I've never espoused anything deep about travel. I travel because I want to see new places and take some cool photos, that just happens to be fun to me. It's never been about anything meaningful like growing as a person or finding life inspiration. I guess I've personally got the travel bug, but I don't think travel is a life necessity if you don't want it to be: if you have other things to spend your money on (like surviving), that's totally valid. But this past summer was my longest trip yet - and looking back, I've definitely learned a couple of new things about the world, other people, and myself. Here's a list of ten.
1. I can and will pee anywhere. There's no longer such thing as a "gross toilet" anymore. I'm here to pee, not lick the floor. A squat toilet? That's luxurious. I can pee on a drop toilet staring a gecko in the face. I can pee in the red dirt on the side of the road, with the tour leader telling us to stay calm but hurry up as he can see an elephant coming over. I can pee in the snow in total darkness with no feeling in my feet. No toilet paper? Take Taylor's advice and shake it off.
2. I can deal with questionable sleeping situations. Camping? I'm totally okay with it now, as long as there's a good shower and toilet block nearby. And an electric fence to keep out hyenas. Mud hut with no electricty, reception, or hot water, but with bonus spiders on the walls and a frog croaking under my bed? That's fine, but only for a maximum of 6 nights please.
3. My small talk is now amazing. Where are you from? Oh I've never been there/I've been there/I met someone from there. What have you done here so far? Oh cool, is it worth going? I went to X museum today, it was all right, it's free so might as well check it out. But I've also learned that the fatal question is "What are your plans?", because then I receive the dreaded "You can come if you like!" Which leads me into the next point...
4. I've learned all kinds of smooth ways of avoiding people. Really friendly hostel dorm mates? Sneak out of there before they wake up in the morning. Spot them while wandering around the city? Turn and run. Look, it's not like I don't like you, but I'm here with things I want to do and I don't want to have to take other people's feelings into account.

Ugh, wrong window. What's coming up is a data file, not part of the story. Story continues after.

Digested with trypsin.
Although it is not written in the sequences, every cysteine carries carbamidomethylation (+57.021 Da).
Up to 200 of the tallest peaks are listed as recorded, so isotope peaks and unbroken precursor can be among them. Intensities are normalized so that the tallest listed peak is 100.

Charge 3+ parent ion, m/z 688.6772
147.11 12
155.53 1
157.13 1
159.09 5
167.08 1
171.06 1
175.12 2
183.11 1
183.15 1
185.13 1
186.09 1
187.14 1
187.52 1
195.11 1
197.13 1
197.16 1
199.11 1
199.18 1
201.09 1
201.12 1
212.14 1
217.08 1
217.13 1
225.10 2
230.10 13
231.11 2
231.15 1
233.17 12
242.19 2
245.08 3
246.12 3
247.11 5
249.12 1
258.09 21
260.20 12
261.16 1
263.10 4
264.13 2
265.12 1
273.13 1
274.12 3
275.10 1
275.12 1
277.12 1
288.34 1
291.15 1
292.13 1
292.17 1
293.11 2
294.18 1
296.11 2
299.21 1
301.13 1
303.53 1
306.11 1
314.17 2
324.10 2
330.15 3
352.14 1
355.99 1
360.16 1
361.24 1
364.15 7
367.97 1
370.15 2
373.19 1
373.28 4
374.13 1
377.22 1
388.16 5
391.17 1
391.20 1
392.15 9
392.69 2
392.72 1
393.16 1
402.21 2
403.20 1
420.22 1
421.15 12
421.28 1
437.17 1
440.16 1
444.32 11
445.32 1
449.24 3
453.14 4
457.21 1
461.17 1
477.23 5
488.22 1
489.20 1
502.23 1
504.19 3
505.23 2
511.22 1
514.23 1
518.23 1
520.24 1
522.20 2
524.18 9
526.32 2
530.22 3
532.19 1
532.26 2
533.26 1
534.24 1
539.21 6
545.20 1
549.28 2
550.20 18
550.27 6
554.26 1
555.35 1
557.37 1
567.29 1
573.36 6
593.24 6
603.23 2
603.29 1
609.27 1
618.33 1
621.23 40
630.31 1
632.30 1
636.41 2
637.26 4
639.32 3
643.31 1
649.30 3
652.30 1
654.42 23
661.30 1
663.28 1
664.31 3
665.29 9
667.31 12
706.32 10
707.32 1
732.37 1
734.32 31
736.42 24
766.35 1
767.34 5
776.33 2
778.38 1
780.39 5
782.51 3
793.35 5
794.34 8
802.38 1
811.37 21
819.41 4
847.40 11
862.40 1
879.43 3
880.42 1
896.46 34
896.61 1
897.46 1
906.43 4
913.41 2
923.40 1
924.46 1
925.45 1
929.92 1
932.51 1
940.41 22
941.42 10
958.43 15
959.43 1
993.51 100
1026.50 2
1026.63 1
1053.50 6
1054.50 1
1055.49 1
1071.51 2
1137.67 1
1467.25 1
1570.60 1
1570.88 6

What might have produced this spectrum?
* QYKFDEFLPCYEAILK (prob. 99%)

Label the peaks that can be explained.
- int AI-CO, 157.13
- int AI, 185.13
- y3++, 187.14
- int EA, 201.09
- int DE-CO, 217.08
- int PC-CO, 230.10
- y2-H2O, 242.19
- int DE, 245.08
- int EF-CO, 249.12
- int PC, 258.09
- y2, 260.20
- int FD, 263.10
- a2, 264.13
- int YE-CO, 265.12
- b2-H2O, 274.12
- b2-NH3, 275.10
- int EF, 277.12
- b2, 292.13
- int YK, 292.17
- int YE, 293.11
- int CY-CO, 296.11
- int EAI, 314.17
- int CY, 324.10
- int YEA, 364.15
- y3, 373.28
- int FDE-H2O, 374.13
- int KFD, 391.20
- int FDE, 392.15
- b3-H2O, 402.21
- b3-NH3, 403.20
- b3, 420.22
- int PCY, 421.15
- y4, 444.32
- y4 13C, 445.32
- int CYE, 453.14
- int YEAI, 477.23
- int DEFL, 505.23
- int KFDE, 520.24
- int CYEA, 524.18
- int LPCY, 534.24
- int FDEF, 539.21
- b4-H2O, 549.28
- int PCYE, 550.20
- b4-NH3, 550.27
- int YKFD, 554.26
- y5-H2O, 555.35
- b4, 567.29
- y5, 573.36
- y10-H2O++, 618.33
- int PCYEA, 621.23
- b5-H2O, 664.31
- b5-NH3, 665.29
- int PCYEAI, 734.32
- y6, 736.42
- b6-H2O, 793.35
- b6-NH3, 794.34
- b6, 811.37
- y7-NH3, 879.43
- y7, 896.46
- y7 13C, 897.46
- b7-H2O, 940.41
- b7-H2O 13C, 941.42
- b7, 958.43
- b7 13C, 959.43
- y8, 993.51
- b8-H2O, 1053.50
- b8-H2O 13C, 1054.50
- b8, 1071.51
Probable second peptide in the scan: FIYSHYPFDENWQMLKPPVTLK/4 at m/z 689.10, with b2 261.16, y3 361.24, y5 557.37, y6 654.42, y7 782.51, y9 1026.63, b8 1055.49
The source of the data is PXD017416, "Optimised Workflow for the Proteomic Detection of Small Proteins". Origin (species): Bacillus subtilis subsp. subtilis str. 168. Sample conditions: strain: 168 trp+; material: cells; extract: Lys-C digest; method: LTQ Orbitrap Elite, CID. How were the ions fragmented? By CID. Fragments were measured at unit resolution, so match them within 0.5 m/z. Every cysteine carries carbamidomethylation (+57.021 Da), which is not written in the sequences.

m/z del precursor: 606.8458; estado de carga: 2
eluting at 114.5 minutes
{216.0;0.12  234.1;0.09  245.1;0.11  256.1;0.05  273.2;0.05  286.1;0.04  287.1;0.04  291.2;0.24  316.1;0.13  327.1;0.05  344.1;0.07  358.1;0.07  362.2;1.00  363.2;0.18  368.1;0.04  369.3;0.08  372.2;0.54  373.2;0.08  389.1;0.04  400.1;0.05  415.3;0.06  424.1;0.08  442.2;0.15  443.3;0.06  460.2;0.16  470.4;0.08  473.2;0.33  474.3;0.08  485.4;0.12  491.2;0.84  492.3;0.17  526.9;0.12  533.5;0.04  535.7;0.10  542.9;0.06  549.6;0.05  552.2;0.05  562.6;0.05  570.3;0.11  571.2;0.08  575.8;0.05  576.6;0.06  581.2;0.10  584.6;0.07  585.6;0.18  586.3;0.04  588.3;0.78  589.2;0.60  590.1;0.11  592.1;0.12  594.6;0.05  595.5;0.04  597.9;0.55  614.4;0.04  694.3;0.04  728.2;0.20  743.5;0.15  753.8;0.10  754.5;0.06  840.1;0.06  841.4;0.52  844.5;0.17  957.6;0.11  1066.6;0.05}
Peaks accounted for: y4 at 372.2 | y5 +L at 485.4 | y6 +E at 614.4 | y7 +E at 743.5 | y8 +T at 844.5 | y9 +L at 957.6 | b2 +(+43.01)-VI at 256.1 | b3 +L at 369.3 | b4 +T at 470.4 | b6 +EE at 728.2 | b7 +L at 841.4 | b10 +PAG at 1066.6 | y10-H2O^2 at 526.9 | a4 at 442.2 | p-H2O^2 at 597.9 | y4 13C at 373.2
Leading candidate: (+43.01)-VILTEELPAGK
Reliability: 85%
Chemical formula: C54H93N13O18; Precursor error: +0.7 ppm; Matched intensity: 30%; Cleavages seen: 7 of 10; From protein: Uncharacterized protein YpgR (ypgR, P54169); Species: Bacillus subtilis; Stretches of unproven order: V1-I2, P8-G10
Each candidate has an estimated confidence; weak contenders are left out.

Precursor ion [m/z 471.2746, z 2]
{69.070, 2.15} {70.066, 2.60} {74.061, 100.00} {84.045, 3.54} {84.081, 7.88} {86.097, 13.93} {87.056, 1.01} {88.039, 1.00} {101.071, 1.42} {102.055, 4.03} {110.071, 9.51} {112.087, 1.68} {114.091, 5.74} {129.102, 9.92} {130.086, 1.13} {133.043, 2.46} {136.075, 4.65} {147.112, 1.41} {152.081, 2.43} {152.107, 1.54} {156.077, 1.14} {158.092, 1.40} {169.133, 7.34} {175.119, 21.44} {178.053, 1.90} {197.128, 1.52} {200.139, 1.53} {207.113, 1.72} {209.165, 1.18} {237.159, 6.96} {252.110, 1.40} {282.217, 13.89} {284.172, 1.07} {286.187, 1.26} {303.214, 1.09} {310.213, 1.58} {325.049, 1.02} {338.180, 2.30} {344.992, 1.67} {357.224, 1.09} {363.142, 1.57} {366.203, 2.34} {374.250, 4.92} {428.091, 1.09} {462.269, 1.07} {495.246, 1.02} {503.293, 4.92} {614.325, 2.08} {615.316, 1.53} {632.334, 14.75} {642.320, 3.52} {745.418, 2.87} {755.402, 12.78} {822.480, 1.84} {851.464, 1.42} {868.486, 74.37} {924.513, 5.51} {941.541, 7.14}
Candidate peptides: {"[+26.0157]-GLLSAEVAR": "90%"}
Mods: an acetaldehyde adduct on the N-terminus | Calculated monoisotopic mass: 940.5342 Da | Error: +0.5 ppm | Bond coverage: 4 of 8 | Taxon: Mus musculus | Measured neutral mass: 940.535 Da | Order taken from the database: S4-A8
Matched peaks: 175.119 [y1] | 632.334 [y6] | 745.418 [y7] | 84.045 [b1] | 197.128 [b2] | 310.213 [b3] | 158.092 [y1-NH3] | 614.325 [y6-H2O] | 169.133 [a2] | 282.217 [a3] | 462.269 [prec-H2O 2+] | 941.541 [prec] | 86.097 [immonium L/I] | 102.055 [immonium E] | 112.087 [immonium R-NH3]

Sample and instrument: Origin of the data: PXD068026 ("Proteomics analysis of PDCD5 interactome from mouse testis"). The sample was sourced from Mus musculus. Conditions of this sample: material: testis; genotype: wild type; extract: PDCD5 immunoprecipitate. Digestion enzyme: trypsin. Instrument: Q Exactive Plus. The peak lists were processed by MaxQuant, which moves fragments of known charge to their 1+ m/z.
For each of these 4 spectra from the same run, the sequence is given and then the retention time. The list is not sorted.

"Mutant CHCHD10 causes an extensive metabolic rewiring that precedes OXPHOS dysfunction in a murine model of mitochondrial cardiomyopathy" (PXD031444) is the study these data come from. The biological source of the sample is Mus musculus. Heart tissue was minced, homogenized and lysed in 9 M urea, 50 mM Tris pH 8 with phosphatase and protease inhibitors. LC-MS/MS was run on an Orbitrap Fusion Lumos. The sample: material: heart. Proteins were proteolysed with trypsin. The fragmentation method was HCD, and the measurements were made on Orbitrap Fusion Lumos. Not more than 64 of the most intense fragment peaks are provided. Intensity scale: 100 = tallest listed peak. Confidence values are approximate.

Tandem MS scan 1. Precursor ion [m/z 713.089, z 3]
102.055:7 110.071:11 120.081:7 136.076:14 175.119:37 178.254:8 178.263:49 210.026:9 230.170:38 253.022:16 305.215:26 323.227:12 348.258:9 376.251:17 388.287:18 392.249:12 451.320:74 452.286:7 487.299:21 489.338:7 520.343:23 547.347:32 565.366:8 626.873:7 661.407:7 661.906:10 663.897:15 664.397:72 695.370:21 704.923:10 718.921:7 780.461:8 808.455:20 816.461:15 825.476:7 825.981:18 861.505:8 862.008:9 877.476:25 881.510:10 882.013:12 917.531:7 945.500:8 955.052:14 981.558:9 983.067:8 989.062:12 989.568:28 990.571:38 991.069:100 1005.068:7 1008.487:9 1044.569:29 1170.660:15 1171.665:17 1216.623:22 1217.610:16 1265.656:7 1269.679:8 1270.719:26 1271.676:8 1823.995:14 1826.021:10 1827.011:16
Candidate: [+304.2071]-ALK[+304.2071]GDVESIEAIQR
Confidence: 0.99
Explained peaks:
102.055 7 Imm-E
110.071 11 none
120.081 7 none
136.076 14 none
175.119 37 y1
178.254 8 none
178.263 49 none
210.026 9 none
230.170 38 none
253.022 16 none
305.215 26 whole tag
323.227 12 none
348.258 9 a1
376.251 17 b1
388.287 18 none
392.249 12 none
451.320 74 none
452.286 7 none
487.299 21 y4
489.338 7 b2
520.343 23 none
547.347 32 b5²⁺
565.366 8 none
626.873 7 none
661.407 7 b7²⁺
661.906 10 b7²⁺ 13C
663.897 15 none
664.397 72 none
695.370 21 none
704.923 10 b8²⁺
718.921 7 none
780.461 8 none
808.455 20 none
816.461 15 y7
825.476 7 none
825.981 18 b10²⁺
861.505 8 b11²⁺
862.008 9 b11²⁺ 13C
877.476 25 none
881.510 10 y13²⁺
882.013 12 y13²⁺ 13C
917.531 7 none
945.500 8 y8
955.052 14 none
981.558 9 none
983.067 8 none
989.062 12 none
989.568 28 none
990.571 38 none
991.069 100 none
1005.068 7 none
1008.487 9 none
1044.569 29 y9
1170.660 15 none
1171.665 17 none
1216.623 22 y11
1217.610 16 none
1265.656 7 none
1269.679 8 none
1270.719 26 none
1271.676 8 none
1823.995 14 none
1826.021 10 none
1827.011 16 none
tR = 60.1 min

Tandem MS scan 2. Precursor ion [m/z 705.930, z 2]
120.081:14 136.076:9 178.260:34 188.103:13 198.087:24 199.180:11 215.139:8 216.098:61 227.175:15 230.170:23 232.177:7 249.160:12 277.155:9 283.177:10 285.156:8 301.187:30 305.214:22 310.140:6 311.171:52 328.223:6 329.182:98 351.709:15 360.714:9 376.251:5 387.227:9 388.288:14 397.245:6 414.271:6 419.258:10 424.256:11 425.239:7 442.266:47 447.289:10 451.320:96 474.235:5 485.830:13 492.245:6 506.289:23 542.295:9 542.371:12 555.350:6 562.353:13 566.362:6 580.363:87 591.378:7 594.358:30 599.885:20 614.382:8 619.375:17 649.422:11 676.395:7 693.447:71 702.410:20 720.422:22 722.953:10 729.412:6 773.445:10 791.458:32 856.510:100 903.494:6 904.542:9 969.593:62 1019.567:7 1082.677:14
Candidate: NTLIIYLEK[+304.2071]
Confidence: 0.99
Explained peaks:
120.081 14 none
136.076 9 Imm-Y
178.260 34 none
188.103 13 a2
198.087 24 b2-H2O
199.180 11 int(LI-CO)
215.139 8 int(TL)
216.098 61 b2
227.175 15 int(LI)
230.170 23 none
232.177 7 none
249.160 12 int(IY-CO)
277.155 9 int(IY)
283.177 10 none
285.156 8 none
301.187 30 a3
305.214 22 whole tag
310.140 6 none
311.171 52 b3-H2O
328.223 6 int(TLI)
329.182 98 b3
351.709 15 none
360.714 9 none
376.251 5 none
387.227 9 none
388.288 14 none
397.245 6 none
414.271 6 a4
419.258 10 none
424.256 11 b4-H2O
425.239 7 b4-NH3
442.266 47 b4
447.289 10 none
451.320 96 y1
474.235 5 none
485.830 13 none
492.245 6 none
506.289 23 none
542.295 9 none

5. That being said, sometimes meeting people isn't too bad. Some of them stick out in my mind and it's kind of fun to imagine what they're all doing now. Like the girl in our San Francisco dorm a few years back who gave us Korean souvenirs when we said goodbye (I still have mine), the unintentionally hilarious Brazilian guy who helped us order dinner in Porto, or the well-dressed French girl who was in Stockholm for her Masters interview.
6. There's always something good up or down an outdoor stairway. An awesome view of the House of Wonders in Zanzibar, garden with an old mine shaft leading to the bottom of a gorge in Southern Spain, or a deserted terrace with a perfect view of over the Thames. Or it could just be dark and slippery with ice and you could find yourself thinking that if something happened you would have no one to blame but yourself... but that was only one time.
7. I always learn something from travelling with others. Everyone has a different style to their travel. I've learned to be more spontaneous and more adventurous, to turn off our planned route down an interesting looking alleyway. I've learned to recognise works by Cezanne and Dali and Bacon. I've learned to ask questions and directions when I need to. I've learned to be less self conscious; in the words of one of my blunter travelling companions, "Just think of it this way. After today you'll never see them again, so why care?"
8. A reminder not to take feeling well for granted. You know how when you're sick and uncomfortable and you think back to last week when your nose wasn't blocked and how you wish you appreciated how easy it was to breathe at that point in time? When I got sick, it was this times a billion. I'm also appreciative that back at home, I know what to do. Scene: I'm lying in bed, headachey and sweaty and feverish, convinced I have malaria, Googling "how to see a GP in London if you're Australian".
9. I'll never let med student awkwardness get on top of me again. Fellow med students know what I'm talking about. The finding your team, trailing them around, trying to help out with jobs but wondering if you're just making more work for them, working out how the OT is run, introducing yourself to the disinterested surgeon and asking if you can scrub in to do the all important jobs of Retracting and Suctioning. This was 100 times worse in Arusha, where I knew about 0% of what was going on, and still pretty awkward in London at 75%. Being back on familiar territory in Sydney is going to be a breeze in comparison.
10. I learned how to pan fry dumplings. Two and a half months is a long time to go without my parents' pan fried dumplings (aka potstickers). When peak desperation levels were reached, I headed to London's Chinatown, paid way too much for a pack of frozen dumplings, and cooked them at home with the aid of a friend who's been living on her own for several years (and was thus forced to start pan frying her own dumplings a while ago). Second most important life skill after lesson 1.